Together with Michael, another traveler and volunteer worker, we visited the Global Vipassana Pagoda in northern Mumbai. Getting there was an experience in itself, and involved catching a rickshaw, followed by a train ride, then another rickshaw, and finally a ferry ride across the Gorai Creek. The Global Pagoda is an impressive structure at a total height of 96 m, and always has a Black Kite or two swirling about. The dome is built with self-supporting, interlocking stones and reaches a height of about 29 m, making it the world’s largest stone dome without supporting pillars. It is an expression of gratitude toward the Buddha, who, out of compassion for all beings, taught a non-sectarian technique towards achieving Supreme Enlightenment for the good and benefit of mankind. The Global Pagoda serves as a centre for continuing the art of Vipassana meditation as taught by the Buddha, but also as a monument of peace and harmony. It is definitely worth a visit if you find yourself in Mumbai. It made me realise again how important gratitude is, a quality all too often lost in our seemingly busy lives.
|Ferry ride across the Gorai Creek on our way to the Global Pagoda.|
|Approaching the Global Pagoda.|
|A rather impressive structure, and a monument for peace and harmony.|
A visit to the Tungareshwar Temple was another memorable experience. I joined French traveler Thibaut and his friend to this secluded temple tucked away in the lush woodland of the Tungareshwar Hill. Raj, owner of the hostel where we were staying, kindly met up with us during one of his regular visits, and gave us a tour of the temple and surrounds. This gave us the opportunity to experience it from another perspective; we had the chance to make offerings of fruit and milk, say of prayer of our own, and witness a prayer ceremony attended by several devotees. Afterwards we had tea with a group of men who attended the ceremony, and I believe I was the only one that did not take a puff from the pipe that made the rounds (a habit I have no intention of starting!).
|The Tungareshwar Temple on the outskirts of Mumbai.|
|Lush woodland surrounding the Tungareshwar Temple.|
|Thibaut and the pipe.|
The greatest fun had in Mumbai was during my attempts at becoming an actor. Well, not a real actor, but rather an extra. Since there was a regular bunch of us staying at the hostel, we were often called upon to make appearances as extras on Bollywood movie sets. Most Bollywood movies are filmed in Mumbai, and almost all of these are searching for foreigners to serve as extras on some of their sets. I figured this would be another great opportunity to experience something different, and ended up spending five days on four different sets. The films included ‘Happy New Year’, featuring Bollywood’s top actor Shahrukh Khan and actress Deepika Padukone, and ‘Kick’ featuring action hero Salman Kahn. There are many Kahn’s in India! From being dressed in over tight black tie suits to a doctor’s white cloak, I got a glimpse of what it takes to make a movie. Most of the time we were just required to walk in front or behind the main actors to give the particular shot some special blurred effects, so there was no need to look smart or learn any lines. It was rather fascinating to see how movies are made, at least Bollywood movies. What appears on the replay screen looks like a work of magic compared to when a scene is actually being shot. Despite the sometime long waits between scene shots, we all had an absolute marvelous time and shared many light moments.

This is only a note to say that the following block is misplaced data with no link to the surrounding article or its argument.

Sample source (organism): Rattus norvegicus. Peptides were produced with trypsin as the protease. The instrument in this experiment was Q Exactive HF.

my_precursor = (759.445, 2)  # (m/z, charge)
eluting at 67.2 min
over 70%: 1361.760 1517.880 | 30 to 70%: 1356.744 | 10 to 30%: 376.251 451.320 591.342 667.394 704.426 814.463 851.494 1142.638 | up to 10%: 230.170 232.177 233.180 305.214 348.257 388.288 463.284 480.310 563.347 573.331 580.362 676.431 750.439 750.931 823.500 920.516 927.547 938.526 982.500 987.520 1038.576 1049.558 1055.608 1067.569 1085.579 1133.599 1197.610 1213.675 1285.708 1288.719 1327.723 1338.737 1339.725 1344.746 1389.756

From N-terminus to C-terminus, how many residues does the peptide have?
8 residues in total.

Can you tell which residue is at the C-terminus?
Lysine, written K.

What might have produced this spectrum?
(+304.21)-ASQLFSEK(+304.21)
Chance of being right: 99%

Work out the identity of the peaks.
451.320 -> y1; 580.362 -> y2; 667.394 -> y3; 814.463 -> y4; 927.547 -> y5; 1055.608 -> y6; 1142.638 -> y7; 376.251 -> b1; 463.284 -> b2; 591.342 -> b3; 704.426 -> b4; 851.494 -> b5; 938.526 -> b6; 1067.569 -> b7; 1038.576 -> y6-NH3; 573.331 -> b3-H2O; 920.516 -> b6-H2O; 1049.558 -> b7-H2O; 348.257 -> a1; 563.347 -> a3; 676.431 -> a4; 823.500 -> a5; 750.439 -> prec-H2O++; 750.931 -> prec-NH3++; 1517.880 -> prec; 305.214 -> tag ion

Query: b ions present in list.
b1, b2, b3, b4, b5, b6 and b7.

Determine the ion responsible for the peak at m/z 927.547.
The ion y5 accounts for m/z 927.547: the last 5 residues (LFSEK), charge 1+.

|The name's Bond, James Bond. With Luyang and Natasha at a Bollywood set.|
After the glitz and glamour of Bollywood, it was again time for the dust of the road. Getting out of Mumbai by bicycle seemed like it would be a nightmare, but fortunately Raj kindly stepped in and offered to guide me through the traffic to the city’s outskirts. Rather than return home, Raj spent the night at the hostel so we could have an early start. I followed him on his motorcycle and was surprised how easy it was thanks to the route he had chosen; I realised that I probably could have left Mumbai a week earlier! It was a 20 km ride before we reached the last stretch before the bridge over the Thane Creek, where Raj and I enjoyed our last cup of masala tea together. I couldn't help but feel real gratitude towards Raj for his hospitality and willingness to assist in so many ways; I was going to miss Mumbai! After farewells I took to the road, eager to explore India’s countryside and bird life.
|Taking the train in Mumbai is another experience! A passenger making a dash for it.|